RMN birders were invited to participate in the Kootenay Bank Swallow Survey. Birders made a number of observations over the spring and summer months, which were forwarded to the project coordinator, who added them to the Survey’s database.
Our annual Christmas Bird Counts required some changes in procedure to comply with the current COVID restrictions. Cranbrook and Kimberley counts both had good turnouts. Cranbrook’s CBC was held on December 26th and attracted 19 field counters and 13 feeder counters. Kimberley’s CBC was held January 3rd and had 15 field counters and 8 feeder counters. Other details can be found on our website. Thank-you to Dianne, who organized and reported on these events.
Marianne coordinated activities involving our Bluebird Trail project, with 23 active routes and 30 volunteer monitors. Our Club holds a membership in the Southern Interior Bluebird Trail Society.
Dianne monitors the Skookumchuk Prairie IBA (Important Bird & Biodiversity Area).
Projects and Special Events
Our annual Winter Social was held on February 23rd. Twenty-three hardy RMNs participated in a hike up Wycliffe’s Lone Pine Butte followed by a pot-luck dinner attended by 31 naturalists and graciously hosted by Sandy and Hasi.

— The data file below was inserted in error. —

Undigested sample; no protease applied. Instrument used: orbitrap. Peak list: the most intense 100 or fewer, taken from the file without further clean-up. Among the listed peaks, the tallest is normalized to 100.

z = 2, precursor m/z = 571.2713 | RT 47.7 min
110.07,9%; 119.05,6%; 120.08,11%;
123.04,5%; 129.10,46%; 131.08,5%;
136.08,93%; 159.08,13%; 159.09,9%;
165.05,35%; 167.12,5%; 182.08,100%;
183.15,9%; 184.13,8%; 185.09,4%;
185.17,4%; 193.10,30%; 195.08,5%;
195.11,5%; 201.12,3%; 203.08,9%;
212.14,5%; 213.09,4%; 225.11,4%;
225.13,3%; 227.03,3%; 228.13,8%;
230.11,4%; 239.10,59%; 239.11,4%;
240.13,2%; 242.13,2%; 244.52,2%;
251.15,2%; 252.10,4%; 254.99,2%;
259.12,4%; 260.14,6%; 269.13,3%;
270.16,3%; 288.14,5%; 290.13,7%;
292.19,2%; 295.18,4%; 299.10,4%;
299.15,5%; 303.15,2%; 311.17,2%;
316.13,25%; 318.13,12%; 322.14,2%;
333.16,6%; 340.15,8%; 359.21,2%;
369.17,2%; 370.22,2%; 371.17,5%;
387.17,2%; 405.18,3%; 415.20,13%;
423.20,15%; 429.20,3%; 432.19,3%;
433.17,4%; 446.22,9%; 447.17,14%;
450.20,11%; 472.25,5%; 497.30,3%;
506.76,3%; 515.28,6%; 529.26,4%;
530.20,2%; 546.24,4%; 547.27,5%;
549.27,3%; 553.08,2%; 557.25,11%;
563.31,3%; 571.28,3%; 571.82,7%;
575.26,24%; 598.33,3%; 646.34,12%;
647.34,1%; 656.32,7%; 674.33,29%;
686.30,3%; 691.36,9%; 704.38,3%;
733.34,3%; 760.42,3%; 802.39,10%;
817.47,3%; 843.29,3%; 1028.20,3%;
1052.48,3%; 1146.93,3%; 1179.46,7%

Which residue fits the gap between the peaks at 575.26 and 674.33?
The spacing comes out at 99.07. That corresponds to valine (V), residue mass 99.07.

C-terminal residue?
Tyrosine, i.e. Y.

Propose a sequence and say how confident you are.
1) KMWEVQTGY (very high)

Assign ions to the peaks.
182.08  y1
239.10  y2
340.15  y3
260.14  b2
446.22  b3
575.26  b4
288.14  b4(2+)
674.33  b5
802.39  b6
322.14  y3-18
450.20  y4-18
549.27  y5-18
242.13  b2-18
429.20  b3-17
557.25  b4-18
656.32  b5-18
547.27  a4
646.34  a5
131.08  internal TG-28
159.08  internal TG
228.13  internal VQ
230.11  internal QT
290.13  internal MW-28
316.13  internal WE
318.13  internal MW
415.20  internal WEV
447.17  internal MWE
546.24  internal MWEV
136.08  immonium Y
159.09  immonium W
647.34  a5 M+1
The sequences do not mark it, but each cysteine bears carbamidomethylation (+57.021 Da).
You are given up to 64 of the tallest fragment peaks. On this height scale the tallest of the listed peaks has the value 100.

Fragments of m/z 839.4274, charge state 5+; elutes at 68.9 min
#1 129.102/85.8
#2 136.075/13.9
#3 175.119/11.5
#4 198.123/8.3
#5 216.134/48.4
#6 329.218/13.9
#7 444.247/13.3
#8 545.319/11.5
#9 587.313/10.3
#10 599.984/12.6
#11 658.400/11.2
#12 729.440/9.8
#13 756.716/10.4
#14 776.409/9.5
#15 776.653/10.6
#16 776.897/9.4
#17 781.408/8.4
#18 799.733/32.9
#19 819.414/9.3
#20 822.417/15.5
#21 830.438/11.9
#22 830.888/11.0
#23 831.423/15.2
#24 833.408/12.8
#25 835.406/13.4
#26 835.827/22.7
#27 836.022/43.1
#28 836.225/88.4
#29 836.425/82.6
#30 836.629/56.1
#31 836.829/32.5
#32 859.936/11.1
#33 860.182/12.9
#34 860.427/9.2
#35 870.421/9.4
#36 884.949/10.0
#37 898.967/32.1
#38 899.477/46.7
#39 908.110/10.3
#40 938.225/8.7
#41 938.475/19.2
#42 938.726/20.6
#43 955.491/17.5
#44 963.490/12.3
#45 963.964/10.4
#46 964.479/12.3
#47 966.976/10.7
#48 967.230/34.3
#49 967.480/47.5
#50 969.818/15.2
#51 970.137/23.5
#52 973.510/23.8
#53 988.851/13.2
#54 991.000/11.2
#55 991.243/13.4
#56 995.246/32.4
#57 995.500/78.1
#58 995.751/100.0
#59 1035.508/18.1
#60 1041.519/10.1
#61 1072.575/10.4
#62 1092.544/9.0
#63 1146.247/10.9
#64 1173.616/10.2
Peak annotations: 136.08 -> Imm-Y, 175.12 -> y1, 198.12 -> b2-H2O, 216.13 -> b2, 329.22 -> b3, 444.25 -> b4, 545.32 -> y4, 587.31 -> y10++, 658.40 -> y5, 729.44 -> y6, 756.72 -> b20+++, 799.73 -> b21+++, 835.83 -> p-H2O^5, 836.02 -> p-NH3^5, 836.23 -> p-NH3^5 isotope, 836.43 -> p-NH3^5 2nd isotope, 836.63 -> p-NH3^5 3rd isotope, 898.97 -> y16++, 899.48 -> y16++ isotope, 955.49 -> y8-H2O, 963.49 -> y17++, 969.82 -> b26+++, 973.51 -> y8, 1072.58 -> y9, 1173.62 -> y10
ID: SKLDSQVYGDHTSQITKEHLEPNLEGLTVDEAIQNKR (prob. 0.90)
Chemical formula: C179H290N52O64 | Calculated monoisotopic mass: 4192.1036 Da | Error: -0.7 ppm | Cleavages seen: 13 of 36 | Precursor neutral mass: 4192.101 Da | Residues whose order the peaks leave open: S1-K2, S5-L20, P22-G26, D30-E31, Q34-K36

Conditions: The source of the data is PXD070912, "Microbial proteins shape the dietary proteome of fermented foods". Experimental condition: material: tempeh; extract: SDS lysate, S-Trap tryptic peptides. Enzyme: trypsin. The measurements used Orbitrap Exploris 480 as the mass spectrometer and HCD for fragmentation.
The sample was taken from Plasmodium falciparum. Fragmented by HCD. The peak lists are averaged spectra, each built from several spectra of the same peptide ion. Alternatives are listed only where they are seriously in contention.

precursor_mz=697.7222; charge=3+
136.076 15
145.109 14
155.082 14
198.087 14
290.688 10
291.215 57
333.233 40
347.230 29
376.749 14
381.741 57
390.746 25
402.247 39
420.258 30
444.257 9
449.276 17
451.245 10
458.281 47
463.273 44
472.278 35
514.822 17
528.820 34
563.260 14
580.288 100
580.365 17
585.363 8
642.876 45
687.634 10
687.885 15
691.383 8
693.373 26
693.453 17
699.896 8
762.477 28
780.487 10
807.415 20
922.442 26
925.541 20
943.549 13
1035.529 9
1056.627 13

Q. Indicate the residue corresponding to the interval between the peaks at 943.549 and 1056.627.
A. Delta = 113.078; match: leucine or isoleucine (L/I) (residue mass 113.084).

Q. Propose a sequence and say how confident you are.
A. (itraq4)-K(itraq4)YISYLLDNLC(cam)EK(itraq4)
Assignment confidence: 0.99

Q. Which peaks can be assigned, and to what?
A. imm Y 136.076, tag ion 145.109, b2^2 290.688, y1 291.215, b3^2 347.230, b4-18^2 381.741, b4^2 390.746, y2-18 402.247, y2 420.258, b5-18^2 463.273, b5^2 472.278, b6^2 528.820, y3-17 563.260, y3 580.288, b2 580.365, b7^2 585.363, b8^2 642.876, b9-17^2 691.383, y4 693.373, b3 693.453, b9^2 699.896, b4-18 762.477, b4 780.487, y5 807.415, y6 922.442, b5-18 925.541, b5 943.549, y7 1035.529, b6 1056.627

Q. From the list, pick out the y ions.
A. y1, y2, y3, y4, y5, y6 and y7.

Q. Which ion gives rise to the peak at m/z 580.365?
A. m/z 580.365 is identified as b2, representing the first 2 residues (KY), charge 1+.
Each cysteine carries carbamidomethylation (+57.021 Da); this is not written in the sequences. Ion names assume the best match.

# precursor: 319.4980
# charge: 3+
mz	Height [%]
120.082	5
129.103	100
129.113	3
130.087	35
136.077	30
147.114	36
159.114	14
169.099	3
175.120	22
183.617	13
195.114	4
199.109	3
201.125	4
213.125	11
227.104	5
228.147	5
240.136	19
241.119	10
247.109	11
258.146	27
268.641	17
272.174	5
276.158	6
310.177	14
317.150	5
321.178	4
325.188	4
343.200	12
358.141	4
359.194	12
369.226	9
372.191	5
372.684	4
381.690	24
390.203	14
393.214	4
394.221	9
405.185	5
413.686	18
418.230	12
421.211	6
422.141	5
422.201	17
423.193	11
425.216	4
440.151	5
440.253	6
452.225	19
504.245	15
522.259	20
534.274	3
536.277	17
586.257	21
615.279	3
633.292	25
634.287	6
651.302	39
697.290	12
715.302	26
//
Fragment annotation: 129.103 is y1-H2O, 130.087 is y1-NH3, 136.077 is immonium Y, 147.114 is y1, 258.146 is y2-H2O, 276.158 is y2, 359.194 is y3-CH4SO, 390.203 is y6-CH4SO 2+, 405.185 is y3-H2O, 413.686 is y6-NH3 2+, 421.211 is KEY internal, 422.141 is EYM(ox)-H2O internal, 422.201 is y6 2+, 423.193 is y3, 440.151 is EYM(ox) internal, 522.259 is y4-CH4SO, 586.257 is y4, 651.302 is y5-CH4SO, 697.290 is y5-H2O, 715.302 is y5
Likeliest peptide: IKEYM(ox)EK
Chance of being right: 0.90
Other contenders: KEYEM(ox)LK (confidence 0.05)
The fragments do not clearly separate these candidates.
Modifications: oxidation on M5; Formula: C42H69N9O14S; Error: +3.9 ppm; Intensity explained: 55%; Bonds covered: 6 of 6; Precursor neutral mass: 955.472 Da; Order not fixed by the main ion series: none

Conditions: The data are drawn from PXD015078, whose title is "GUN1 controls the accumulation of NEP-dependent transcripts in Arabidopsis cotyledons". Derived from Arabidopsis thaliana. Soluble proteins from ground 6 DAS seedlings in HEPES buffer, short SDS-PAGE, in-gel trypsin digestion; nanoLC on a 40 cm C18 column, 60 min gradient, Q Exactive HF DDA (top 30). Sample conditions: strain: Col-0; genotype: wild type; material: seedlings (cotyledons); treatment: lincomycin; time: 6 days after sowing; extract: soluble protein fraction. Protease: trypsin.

Responsibility for organizing the 2020 Baynes Lake bat count passed to residents of the area. Several RMNs joined in the June count, which reported 472 bats. Thanks to Scott for reporting on this count.
Several of our most popular annual activities were suspended in 2020 because of COVID restrictions. Turtle Day, Club Camp and our summer social all had to be cancelled.
The turtle monitoring project at Elizabeth Lake continues under the stewardship of Greg and Katrin, who have done an excellent job repairing fences, constructing and placing cages to prevent predation, rototilling and weeding the beds and monitoring the nests. Two groups of RMN members spent two days removing invasive weeds from the area.
The recipient of the $1000 Mildred White Scholarship was Adelina Morello. There was no formal presentation at the College of the Rockies, due to the COVID restrictions.
The Elizabeth Lake Committee had a number of meetings and conference calls with Chris New, Director of Community Services for the City of Cranbrook, to discuss plans for future improvements at Elizabeth Lake. Chris submitted applications for funding in the fall of 2020 but there has been no confirmation of grant money at the time of this report. Chris retired at the end of the year, so we will continue our discussions with his replacement.